“Quien Causa tanta alegria?!” (Who causes us so much happiness?!)
We would all scream back, “Maria de Nicaragua, Nicaragua de Maria!!!” (Mary of Nicaragua!!!)
This joyous shout could be heard all throughout the town and then songs to the Blessed Virgin would continue into the night.
I was born in New York, but grew up in Nicaragua. Nicaragua has always been a country deeply rooted in the Catholic faith. So many cultural traditions and celebrations play off of that religious history, and December 7th (the feast of the Immaculate Conception) is no different. The ‘Shout to the Virgin” (“La Griteria”) is a celebration of the Immaculate Conception, whom without her saying yes to God their will would be no birth of Christ. It declares the beginning of the Christmas Season, and that all should prepare for the birth of Christ.
During it my family would set up their statue of Mary on an altar in their house in order to sing and pray for her intercession. Families tend to give a fruit or a token gift for praying and singing to her.
December would start with La Purisima in which an altar is made to the Virgen and prayers are done for the Novena (9 day prayer) and then La Griteria (‘Shout’ to the Virgen) which is a Nicaraguan tradition of singing to the Virgen of the Immaculate Conception.
My favorite Christmas memories were about waiting for the clock to strike midnight so we could open our gifts from “El niño Dios” (baby Jesus). (As the country has grown with international travel and commerce some families have begun the idea of “Santa” within their families but it is not a traditional custom in Nicaragua.)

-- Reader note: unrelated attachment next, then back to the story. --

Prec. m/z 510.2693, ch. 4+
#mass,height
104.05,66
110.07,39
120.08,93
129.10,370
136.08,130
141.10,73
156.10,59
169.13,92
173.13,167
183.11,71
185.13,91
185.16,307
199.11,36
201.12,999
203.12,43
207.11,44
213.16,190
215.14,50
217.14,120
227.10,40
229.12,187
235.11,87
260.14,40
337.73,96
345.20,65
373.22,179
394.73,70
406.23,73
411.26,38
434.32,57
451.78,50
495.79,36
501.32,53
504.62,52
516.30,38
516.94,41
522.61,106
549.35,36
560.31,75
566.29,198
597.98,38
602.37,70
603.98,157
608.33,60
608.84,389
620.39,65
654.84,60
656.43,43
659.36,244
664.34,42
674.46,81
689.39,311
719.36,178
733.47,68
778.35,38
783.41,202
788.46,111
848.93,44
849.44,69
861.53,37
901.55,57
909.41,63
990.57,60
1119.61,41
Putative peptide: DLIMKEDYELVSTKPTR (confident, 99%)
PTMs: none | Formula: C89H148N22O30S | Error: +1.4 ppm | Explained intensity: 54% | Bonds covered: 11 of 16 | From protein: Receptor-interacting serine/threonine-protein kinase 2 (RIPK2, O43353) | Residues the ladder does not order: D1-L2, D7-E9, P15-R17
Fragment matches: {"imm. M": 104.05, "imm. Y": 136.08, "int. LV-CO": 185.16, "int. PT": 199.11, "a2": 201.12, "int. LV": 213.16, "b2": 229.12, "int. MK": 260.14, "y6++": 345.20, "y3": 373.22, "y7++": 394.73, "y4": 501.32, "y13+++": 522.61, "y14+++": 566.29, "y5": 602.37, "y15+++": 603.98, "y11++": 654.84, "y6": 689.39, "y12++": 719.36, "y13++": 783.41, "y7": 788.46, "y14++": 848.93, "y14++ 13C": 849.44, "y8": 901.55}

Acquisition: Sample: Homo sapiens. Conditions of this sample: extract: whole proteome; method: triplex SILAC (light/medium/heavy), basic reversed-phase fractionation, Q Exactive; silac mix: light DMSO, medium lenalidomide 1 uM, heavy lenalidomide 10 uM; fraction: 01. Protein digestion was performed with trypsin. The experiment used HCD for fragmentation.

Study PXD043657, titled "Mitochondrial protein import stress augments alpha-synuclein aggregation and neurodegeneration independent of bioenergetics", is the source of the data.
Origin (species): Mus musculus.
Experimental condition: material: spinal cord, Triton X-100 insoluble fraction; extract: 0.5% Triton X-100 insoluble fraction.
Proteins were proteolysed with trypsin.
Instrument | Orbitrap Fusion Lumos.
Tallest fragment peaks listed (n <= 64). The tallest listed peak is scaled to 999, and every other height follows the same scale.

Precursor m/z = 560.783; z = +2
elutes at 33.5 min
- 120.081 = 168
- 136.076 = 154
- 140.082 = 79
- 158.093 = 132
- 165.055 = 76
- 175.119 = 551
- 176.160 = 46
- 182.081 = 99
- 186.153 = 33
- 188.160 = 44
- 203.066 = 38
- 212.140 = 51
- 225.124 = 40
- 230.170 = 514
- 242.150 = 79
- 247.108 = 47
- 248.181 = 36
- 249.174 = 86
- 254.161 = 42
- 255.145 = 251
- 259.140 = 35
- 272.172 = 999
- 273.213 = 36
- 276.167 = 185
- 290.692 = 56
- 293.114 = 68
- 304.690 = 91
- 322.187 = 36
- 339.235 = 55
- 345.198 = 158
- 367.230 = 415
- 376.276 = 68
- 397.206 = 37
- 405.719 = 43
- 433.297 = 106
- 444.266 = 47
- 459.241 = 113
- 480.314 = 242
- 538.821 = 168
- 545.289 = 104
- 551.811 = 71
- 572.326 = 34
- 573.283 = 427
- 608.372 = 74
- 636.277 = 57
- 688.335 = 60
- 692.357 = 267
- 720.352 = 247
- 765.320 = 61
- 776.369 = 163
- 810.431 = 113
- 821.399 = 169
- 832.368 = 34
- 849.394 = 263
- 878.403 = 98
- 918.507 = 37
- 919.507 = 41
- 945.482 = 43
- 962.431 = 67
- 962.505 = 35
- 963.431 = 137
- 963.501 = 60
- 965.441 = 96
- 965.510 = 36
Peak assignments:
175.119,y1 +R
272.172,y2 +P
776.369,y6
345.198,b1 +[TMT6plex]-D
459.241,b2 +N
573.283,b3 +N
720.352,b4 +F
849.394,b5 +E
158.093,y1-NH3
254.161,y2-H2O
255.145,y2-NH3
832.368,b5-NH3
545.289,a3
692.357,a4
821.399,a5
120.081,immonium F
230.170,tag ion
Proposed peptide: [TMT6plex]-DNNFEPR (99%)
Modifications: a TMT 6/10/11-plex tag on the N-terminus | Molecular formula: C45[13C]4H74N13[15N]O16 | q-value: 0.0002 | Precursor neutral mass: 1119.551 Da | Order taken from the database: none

In our family, Christmas was about the birth of Jesus and family time. We would all spend the night together and get all dressed up to wait for the birth of Christ. I remember our cousins and I staying up late and playing with our toys all night while the adults partied the night away.
In our home we would prepare a feast and eat together as a family after midnight, at midnight the neighbors would do light firecrackers and fireworks outside. Everyone would go outside and the neighbors would gather to wish everyone a Merry Christmas, then people would go back home to open gifts and to start the night.
The sense of community is alive and well in Nicaragua, and that was the most beautiful part of celebrating Christmas. I don’t totally know how to explain it but it’s different there. Everyone is in good spirits and we celebrate as a community, as a people instead of individuals.
In Nicagraua neighbors are a sort of extended family. Though they may be too noisy or obnoxious at times they are still there when you need. Throughout the streets you can see doors propped open and all different types of households welcoming their neighbors in without fear. It’s a magical night of true unity and true love. One that I find is rare in the world that we live in. But it gives me so much hope.
Every year after our joyful shout, I saw people share their happiness and their sadness. I remember going walking around to all the neighbors on the block and hugging and cheering. The adults would share a drink and chat about their night, the kids would eagerly wait to get back home to see what was under the tree. The gifts were not many or extravagant in nature, they were just tokens of appreciation for one another. I saw them trust the community that they lived in. And as much as I love living in the states, I have to say that I have not quite seen it here.
I loved the sound of fireworks going off in the night and just the pure joy that could be felt and heard in the atmosphere. My grandfather would then play his old records and dance with us and that is my most cherished memory, it is not about the gifts, because the only gift that I remember as a child was the time spent with my family, friends, and neighbors all filled with Christmas Joy!